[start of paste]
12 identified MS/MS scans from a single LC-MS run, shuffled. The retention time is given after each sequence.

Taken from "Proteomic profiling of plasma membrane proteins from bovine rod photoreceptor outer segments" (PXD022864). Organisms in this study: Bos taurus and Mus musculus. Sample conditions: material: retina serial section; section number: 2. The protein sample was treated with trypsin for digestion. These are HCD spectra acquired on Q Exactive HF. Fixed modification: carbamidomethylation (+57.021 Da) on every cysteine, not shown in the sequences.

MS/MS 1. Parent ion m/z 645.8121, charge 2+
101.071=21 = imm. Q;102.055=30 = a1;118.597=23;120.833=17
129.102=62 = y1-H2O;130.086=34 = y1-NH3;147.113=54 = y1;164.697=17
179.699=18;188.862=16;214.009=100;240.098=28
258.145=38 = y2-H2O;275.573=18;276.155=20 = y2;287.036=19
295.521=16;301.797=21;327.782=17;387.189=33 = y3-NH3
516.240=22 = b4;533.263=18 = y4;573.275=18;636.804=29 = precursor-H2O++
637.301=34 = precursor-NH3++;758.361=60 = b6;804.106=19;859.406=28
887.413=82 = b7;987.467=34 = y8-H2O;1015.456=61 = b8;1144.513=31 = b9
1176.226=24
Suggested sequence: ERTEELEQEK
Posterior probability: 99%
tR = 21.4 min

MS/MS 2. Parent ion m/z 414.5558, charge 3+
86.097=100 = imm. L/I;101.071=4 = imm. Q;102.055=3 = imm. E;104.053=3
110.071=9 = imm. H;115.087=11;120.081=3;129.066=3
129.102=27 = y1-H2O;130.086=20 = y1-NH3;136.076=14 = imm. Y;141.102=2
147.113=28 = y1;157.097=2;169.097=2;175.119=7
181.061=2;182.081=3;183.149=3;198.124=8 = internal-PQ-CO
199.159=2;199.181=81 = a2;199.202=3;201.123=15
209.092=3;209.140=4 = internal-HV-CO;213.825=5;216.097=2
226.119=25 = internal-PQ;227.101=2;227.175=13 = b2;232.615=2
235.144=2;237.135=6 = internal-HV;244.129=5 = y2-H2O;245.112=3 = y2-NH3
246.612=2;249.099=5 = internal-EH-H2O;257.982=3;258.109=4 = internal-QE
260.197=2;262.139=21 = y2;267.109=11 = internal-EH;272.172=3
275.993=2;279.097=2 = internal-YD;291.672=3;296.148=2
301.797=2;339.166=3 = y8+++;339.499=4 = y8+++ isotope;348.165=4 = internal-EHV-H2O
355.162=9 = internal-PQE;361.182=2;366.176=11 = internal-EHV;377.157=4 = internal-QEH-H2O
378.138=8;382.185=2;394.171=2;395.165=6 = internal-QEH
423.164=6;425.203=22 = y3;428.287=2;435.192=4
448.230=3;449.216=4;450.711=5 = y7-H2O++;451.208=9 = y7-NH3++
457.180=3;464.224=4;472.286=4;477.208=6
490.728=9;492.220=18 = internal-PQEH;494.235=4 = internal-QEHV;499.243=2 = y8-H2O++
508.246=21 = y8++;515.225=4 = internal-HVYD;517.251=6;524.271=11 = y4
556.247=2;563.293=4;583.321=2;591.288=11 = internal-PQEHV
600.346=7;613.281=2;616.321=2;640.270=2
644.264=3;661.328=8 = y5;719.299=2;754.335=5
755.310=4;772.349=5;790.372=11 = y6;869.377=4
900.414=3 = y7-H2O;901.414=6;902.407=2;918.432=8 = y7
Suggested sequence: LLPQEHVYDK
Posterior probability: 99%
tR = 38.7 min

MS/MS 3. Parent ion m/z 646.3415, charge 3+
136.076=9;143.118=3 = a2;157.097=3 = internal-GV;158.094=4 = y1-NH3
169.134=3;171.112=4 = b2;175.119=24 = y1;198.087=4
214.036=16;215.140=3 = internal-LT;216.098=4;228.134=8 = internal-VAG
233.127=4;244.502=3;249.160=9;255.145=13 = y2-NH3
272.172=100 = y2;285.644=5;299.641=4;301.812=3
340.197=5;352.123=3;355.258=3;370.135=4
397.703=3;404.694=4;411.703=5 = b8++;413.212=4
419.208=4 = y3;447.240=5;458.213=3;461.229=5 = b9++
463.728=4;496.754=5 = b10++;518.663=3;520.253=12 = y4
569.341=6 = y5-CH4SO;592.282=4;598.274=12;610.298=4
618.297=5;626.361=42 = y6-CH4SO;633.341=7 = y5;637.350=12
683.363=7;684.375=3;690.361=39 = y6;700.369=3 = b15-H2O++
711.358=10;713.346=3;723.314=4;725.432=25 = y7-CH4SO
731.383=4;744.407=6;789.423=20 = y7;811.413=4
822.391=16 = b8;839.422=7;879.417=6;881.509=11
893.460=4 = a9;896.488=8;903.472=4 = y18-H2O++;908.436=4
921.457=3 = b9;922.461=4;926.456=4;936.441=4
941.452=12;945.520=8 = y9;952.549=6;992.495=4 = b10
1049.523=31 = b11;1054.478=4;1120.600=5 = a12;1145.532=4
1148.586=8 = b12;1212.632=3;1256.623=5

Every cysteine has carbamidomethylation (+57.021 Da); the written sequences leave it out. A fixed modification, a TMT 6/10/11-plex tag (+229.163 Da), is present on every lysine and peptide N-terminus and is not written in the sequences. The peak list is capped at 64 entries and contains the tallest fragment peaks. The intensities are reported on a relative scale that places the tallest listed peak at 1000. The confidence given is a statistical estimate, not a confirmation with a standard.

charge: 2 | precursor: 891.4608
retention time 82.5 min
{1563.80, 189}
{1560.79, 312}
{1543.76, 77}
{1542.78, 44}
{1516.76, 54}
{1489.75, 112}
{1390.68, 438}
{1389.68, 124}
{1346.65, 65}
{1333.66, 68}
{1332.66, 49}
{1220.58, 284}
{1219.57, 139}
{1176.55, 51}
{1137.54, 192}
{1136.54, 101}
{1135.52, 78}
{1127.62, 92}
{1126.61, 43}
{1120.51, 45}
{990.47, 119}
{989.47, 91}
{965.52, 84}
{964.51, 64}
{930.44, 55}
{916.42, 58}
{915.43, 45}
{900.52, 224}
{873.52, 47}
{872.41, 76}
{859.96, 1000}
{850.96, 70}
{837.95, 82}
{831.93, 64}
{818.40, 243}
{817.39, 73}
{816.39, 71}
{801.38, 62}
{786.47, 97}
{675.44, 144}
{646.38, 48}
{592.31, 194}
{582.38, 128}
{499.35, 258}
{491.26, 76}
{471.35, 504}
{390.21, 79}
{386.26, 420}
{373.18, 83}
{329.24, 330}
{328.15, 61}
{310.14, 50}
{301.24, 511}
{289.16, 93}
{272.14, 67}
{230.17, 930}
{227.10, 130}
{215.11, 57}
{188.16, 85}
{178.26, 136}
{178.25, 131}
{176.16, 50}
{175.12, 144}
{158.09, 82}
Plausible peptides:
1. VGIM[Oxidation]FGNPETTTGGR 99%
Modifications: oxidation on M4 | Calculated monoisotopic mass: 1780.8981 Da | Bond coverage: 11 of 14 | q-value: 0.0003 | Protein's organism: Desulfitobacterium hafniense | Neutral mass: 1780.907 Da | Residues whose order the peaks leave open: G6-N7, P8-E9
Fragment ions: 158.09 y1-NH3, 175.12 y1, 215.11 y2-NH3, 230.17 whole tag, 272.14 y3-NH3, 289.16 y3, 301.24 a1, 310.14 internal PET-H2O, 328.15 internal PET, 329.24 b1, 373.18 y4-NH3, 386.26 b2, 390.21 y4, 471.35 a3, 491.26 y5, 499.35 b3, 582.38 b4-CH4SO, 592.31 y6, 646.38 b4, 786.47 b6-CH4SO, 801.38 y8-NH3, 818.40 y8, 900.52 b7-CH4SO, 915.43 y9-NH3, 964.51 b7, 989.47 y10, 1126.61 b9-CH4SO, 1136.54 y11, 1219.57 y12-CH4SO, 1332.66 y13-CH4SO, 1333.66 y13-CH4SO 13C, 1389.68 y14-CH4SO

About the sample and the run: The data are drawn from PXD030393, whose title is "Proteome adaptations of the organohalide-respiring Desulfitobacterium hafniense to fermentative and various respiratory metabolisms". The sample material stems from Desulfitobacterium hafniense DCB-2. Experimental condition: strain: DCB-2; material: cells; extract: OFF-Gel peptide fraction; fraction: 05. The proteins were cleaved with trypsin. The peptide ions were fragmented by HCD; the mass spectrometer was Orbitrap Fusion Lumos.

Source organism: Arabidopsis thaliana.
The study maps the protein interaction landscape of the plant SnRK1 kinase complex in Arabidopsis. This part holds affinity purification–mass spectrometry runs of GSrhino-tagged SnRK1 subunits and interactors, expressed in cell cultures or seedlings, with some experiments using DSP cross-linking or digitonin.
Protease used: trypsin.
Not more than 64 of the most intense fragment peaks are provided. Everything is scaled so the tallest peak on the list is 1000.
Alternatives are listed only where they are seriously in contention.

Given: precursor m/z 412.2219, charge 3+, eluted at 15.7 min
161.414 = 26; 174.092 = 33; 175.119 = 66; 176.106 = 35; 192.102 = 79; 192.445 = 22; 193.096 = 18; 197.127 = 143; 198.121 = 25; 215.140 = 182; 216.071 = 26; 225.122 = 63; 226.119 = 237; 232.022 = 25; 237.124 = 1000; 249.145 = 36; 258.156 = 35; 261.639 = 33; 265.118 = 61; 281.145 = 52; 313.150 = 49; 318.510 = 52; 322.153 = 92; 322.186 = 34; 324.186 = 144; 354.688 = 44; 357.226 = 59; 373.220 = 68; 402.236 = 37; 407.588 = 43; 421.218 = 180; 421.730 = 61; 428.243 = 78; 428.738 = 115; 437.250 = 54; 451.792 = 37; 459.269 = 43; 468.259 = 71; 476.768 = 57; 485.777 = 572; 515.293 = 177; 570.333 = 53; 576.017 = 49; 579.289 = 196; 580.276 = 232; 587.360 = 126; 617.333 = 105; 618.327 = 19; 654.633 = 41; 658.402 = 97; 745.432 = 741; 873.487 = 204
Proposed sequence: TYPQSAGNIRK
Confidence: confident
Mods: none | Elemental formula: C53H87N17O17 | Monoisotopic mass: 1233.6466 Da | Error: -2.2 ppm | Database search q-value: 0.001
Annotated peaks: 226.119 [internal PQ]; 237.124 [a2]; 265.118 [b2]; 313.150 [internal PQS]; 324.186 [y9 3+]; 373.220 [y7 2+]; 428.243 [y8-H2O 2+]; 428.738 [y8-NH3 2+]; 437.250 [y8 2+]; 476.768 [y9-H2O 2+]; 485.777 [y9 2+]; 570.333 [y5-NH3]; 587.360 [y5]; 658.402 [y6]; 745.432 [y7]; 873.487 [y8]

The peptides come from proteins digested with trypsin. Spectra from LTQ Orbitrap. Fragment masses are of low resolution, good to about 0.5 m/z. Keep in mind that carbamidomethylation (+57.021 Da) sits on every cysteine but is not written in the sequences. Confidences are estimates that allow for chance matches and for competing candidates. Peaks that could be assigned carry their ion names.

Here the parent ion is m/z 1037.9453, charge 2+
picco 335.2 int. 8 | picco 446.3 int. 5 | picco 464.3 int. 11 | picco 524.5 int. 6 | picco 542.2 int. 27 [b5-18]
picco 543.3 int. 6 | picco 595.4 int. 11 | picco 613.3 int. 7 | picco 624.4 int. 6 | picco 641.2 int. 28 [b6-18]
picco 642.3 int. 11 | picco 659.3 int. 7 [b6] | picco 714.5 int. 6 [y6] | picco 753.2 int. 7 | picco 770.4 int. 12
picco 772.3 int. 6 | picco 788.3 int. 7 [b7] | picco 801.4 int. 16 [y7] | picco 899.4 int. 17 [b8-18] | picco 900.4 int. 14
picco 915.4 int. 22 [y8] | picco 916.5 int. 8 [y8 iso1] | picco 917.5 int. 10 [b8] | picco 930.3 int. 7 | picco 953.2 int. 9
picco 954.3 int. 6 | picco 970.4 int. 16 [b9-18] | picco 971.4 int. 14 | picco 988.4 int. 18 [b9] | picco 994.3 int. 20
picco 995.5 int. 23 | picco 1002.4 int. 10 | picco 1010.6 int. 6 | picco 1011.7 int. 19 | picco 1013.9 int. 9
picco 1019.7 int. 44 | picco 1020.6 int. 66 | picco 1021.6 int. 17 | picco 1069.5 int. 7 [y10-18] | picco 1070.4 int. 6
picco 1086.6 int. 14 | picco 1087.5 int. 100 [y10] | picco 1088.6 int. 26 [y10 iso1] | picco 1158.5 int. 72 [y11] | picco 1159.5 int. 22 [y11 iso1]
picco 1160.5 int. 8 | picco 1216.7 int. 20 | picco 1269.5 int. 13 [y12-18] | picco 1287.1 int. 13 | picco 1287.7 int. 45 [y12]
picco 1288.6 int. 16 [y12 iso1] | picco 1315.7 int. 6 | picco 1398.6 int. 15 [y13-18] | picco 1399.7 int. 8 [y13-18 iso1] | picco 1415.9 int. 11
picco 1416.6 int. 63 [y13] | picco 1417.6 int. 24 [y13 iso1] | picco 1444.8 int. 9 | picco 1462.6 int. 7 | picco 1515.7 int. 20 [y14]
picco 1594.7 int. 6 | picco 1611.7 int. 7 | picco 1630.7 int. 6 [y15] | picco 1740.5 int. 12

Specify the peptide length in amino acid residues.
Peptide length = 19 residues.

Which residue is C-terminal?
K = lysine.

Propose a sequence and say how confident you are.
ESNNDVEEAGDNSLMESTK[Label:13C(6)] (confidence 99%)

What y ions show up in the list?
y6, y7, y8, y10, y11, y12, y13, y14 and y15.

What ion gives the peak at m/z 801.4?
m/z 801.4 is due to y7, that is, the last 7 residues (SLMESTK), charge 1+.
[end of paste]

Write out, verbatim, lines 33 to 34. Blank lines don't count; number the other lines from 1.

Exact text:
448.230=3;449.216=4;450.711=5 = y7-H2O++;451.208=9 = y7-NH3++
457.180=3;464.224=4;472.286=4;477.208=6